2 to 4 show schematic illustrations of an embodiment of an interferometer according to the invention for illustrating the three described in the general description part conditions of the main claim.

This illustrates the 2 the first condition 3 the second condition and 4 the third condition.

Just like in the 1 you look in 2 an object at the top 110 with an object point 112 from which a central ray 114 goes out, which at a beam splitter 101 in a first central ray 120 and a second central beam 121 be split. Here is the beam splitter 101 shown in simplified form.

The first interferometer arm 150 is also shown greatly simplified and has only a first Strahlumlenkelement 171 on, which is also shown in simplified form. The second interferometer arm 152 is also shown greatly simplified and has only a first Strahlumlenkelement 181 on, which is also shown in simplified form.

The first central ray 120 and the second central beam 121 be of a likewise simplified illustrated overlap device 106 on a detection level 131 a detector 130 directed.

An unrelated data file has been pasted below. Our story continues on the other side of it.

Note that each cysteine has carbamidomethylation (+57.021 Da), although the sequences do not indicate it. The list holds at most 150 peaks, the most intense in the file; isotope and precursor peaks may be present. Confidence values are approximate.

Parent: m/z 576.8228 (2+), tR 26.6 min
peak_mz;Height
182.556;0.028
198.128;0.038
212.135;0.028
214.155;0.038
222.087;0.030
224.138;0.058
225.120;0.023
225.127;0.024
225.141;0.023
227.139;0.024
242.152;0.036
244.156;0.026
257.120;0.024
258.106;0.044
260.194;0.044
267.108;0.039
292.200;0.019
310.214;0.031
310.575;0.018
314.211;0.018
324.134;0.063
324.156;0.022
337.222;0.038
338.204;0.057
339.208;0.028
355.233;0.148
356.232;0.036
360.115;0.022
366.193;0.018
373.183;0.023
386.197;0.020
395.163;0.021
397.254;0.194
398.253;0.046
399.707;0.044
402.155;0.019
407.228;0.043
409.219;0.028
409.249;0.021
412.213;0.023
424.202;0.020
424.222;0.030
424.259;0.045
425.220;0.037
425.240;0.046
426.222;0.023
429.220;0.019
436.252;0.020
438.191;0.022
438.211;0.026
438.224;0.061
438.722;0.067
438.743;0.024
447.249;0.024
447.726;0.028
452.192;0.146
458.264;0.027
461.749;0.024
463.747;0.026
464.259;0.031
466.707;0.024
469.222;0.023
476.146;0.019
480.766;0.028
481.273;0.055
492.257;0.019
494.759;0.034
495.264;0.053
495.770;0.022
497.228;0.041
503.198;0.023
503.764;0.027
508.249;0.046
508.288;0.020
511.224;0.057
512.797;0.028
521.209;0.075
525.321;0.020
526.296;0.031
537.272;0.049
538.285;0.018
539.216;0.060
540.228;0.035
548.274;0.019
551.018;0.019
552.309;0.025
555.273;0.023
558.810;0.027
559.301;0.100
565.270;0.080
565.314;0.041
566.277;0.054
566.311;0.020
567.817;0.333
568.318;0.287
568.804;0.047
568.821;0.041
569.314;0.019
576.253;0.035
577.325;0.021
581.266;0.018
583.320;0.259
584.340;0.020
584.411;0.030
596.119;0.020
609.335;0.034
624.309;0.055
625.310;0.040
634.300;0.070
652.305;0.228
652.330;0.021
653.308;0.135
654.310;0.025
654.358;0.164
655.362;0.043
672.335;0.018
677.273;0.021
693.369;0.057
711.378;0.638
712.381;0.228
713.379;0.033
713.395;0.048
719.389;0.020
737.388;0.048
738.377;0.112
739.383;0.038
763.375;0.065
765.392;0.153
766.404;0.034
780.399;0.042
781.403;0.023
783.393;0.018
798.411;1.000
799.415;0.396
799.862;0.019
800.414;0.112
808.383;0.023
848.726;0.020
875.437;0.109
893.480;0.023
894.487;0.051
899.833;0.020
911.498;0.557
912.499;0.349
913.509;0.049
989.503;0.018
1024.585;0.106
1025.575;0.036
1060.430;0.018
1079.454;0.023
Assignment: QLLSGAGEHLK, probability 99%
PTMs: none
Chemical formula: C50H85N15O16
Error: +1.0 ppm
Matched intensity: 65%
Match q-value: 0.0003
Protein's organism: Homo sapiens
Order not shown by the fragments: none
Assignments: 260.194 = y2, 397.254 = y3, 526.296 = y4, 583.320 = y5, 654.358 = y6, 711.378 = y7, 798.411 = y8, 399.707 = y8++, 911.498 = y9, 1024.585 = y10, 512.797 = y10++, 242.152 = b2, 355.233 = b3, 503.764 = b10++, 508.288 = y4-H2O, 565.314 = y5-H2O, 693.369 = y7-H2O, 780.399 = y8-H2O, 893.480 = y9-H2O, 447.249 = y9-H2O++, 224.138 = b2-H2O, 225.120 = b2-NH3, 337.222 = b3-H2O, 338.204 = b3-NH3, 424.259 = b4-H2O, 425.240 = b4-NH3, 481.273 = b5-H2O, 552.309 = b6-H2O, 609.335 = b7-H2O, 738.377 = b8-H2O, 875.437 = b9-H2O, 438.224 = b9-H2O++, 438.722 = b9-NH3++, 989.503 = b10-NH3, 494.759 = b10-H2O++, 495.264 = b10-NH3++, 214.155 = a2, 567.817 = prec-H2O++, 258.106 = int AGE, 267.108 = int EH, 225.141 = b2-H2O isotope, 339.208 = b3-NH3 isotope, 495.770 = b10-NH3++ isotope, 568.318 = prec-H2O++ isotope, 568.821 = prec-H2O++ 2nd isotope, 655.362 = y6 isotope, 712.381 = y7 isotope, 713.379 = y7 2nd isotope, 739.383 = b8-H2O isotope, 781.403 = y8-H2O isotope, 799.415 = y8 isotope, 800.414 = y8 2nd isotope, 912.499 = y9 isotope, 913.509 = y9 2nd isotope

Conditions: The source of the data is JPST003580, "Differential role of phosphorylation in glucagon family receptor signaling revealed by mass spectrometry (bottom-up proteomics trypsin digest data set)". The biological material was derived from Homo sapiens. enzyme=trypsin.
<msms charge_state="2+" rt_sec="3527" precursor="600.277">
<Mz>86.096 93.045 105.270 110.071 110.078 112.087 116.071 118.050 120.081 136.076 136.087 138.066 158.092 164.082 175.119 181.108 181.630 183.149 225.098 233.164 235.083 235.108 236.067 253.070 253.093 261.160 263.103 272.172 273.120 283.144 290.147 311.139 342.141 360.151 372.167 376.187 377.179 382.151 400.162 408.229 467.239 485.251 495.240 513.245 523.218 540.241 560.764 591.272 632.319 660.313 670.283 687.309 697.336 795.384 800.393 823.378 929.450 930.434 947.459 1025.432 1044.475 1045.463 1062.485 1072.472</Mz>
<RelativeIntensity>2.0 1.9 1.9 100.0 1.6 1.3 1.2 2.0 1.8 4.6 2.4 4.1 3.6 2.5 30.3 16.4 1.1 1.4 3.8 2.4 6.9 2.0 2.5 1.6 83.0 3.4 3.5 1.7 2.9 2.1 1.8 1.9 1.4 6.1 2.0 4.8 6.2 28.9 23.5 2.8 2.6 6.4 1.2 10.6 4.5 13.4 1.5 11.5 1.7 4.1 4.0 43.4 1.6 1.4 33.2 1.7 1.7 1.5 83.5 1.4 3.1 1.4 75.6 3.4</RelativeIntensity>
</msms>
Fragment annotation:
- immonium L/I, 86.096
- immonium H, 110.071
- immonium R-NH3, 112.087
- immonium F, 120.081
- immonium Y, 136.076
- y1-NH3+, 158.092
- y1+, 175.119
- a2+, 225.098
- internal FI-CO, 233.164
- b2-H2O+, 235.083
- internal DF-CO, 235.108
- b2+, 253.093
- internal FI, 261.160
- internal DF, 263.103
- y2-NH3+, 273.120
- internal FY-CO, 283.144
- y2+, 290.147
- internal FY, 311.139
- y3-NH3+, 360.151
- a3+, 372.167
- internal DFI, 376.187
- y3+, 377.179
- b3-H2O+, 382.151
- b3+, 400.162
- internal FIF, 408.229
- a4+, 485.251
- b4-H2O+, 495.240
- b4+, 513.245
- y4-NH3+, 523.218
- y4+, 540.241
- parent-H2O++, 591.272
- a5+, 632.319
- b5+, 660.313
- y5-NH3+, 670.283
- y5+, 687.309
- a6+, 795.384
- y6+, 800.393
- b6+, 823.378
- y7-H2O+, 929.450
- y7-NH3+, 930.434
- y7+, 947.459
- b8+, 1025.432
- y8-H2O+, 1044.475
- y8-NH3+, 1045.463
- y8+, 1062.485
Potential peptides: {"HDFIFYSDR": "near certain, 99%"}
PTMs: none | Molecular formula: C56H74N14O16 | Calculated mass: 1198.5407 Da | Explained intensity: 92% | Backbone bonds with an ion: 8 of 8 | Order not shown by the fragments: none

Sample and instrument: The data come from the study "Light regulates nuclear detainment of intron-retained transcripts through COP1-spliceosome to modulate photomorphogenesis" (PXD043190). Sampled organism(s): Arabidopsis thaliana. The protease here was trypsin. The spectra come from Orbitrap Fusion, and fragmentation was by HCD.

The first condition is that the beam splitter 101 , the first interferometer arm 150 , the second interferometer arm 152 , the overlap device 106 and the detection plane 131 be set up or adjusted, preferably are set up so that it is an object point 112 of the object 110 exactly one of the object point 110 outgoing central beam 114 which is at the beam splitter 101 in a first central ray 120 and a second central beam 121 is split, the first central ray 120 and the second central beam 121 at the detection level 131 in the interference area 132 in a central pixel 133 overlap. It can be seen that the first central ray 120 and the second central beam 121 at the detection level 131 in the central pixel 133 meet, with the propagation directions of the two central rays 120 . 121 do not match. This corresponds to the definition of overlapping. For the exceptional case that it is at the object point 112 around a central object point would have the first central ray 120 and the second central beam 121 in the central pixel 133 same direction, so they would overlap. In the embodiment of the 2 However, the general case is shown in which the object point 112 is not a central object point.